“All you ranting, raving, lying, and misstating of facts isn’t going to increase the tax revenue to the city. Why don’t you stop sitting around in your underwear in your mother’s basement and get to work help those who are looking for solutions to the transit problem? Oh wait, that would mean you’d have to actually do some work.”
     
    Billings is not alone in his political satire on YouTube. His work inspired Springs native Dan Robertson, 52, to create his own cartoons which he posts at JCP1801 on YouTube.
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    Robertson now lives in Lincoln, Neb. But he feels strong ties to his hometown and believes the city is suffering a bad national image due to its handling of the homeless and its budget crisis.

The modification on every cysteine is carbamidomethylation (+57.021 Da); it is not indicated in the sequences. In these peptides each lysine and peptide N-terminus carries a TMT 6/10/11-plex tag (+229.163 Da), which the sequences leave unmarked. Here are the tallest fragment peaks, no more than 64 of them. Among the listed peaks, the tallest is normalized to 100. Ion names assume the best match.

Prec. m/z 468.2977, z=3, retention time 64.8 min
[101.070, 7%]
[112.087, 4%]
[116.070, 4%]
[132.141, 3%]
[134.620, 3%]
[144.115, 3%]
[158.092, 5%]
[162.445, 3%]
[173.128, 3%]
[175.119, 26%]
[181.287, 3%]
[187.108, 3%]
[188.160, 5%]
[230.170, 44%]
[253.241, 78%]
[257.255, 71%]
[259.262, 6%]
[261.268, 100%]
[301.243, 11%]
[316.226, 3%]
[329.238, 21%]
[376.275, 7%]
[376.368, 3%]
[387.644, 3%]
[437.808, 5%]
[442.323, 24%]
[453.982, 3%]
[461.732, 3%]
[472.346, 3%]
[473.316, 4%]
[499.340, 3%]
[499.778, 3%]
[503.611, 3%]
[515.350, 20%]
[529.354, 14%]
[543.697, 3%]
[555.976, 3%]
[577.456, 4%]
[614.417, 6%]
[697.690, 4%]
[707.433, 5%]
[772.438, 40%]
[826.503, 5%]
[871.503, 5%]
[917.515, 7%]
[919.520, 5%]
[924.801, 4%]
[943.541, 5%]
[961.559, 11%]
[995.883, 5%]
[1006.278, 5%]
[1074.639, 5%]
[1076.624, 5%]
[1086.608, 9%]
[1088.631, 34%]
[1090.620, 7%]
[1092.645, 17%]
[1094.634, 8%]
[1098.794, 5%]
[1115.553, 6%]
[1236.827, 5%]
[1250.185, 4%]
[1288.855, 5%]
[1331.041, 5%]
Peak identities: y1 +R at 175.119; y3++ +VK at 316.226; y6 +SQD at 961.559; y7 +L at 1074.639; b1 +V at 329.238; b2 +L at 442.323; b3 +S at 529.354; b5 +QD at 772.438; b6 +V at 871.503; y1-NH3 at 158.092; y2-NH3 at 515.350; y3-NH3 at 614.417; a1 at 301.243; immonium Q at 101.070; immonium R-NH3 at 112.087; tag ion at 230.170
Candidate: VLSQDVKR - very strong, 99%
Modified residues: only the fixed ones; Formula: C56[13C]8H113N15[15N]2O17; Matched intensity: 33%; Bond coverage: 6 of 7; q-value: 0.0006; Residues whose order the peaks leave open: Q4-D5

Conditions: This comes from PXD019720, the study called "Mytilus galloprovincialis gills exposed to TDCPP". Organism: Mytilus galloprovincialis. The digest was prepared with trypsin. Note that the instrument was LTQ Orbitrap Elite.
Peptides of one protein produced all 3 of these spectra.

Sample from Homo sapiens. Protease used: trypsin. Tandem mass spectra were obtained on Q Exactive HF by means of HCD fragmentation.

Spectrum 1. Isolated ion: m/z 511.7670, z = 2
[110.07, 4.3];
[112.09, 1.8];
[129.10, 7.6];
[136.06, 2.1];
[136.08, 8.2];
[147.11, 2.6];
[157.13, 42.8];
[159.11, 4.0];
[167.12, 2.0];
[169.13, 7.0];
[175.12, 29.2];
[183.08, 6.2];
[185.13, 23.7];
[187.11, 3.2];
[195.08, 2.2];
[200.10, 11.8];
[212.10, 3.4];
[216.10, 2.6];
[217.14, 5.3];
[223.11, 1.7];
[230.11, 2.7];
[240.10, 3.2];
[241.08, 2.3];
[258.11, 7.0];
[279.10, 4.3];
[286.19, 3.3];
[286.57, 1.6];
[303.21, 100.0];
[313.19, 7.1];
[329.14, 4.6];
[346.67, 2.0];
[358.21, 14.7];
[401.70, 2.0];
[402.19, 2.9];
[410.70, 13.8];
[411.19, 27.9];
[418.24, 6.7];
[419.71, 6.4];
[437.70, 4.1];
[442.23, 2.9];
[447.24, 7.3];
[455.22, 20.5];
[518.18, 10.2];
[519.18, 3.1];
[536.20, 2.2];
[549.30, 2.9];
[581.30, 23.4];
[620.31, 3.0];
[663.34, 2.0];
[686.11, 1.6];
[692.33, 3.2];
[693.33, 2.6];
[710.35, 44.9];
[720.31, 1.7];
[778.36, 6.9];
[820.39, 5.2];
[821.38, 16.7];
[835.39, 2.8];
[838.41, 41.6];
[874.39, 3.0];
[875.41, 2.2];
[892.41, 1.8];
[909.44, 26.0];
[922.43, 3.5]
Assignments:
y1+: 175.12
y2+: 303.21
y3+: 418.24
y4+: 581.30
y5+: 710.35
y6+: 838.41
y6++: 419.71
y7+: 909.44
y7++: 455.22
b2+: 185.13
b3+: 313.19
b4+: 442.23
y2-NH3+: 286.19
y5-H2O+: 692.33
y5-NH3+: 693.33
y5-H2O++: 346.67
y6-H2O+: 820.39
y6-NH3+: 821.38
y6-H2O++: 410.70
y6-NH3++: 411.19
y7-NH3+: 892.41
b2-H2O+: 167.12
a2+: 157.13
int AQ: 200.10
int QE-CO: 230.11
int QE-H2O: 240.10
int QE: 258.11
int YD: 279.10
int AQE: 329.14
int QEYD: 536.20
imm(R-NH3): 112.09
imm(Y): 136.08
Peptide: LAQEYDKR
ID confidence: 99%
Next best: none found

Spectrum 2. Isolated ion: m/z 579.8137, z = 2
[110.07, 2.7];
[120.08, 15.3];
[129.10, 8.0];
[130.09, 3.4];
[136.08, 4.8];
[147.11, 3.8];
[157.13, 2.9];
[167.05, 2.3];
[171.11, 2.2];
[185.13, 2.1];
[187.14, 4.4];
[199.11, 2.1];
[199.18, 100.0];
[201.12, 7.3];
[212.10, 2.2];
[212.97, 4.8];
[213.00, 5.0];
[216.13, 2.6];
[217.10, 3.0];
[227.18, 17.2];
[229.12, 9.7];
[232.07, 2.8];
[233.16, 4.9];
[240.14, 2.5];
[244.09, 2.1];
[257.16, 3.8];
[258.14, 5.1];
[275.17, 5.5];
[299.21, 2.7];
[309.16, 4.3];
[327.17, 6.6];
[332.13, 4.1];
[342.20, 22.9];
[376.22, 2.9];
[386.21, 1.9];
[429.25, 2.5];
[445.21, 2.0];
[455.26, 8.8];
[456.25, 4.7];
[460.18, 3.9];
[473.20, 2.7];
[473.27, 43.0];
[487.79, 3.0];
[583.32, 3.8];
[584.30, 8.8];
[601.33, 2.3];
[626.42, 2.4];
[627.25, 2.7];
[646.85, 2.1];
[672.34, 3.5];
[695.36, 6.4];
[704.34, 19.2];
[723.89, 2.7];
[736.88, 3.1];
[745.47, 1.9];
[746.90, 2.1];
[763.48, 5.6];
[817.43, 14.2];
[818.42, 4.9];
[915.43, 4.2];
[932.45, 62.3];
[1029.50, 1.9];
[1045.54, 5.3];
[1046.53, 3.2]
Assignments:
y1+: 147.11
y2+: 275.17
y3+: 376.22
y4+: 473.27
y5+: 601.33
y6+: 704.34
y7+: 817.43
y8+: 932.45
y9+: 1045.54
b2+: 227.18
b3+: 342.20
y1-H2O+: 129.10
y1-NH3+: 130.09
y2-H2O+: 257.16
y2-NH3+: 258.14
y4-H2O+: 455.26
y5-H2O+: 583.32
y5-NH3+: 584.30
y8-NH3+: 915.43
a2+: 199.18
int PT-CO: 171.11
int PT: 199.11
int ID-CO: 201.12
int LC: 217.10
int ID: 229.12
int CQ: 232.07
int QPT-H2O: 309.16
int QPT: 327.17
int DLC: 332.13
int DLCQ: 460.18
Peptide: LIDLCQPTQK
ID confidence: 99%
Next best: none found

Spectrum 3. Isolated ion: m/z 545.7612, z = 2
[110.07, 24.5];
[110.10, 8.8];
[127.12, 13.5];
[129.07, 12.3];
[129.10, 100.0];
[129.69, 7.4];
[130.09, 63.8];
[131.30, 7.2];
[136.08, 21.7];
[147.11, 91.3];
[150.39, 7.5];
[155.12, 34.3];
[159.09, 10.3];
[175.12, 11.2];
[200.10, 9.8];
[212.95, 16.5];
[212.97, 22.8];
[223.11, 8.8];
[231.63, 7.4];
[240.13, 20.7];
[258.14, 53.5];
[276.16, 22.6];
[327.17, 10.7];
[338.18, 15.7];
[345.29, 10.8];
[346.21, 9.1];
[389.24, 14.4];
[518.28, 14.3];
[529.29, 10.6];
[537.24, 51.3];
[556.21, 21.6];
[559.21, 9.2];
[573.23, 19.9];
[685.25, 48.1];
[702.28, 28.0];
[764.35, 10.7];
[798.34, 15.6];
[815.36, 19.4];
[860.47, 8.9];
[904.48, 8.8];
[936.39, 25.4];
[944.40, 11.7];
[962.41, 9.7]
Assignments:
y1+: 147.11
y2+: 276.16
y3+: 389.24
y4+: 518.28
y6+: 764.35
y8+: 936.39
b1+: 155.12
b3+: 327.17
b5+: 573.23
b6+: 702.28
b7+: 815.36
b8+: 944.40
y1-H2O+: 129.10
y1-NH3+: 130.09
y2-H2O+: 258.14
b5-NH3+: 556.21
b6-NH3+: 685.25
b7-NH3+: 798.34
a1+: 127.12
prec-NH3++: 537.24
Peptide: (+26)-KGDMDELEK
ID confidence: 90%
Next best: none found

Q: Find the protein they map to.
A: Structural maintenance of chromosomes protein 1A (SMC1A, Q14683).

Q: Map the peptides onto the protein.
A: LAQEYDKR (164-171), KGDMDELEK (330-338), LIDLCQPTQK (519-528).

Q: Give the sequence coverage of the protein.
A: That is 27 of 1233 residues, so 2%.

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    Robertson is disabled from his truck-driving job. He follows daily happenings in Colorado Springs via Internet news sites. Then he collaborates with Billings before creating his own cartoons.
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    “I love the Springs, especially the west side,” Robertson said. “And I don’t like seeing what is happening there. I want the City Council to know they are getting national attention for what they are doing.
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    I’m trying to shine a light on the absurdity of what I see from this distance. There is a real divide between the haves and the have-nots.”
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  • HAPPY TRAILS, PEANUT, SPROUT AND JUDITH

    Sun, August 2, 2009 by Bill Vogrin with no comments

    Judith Kay is taking her miniature horses, Peanut and Sprout, and leaving Ron Court.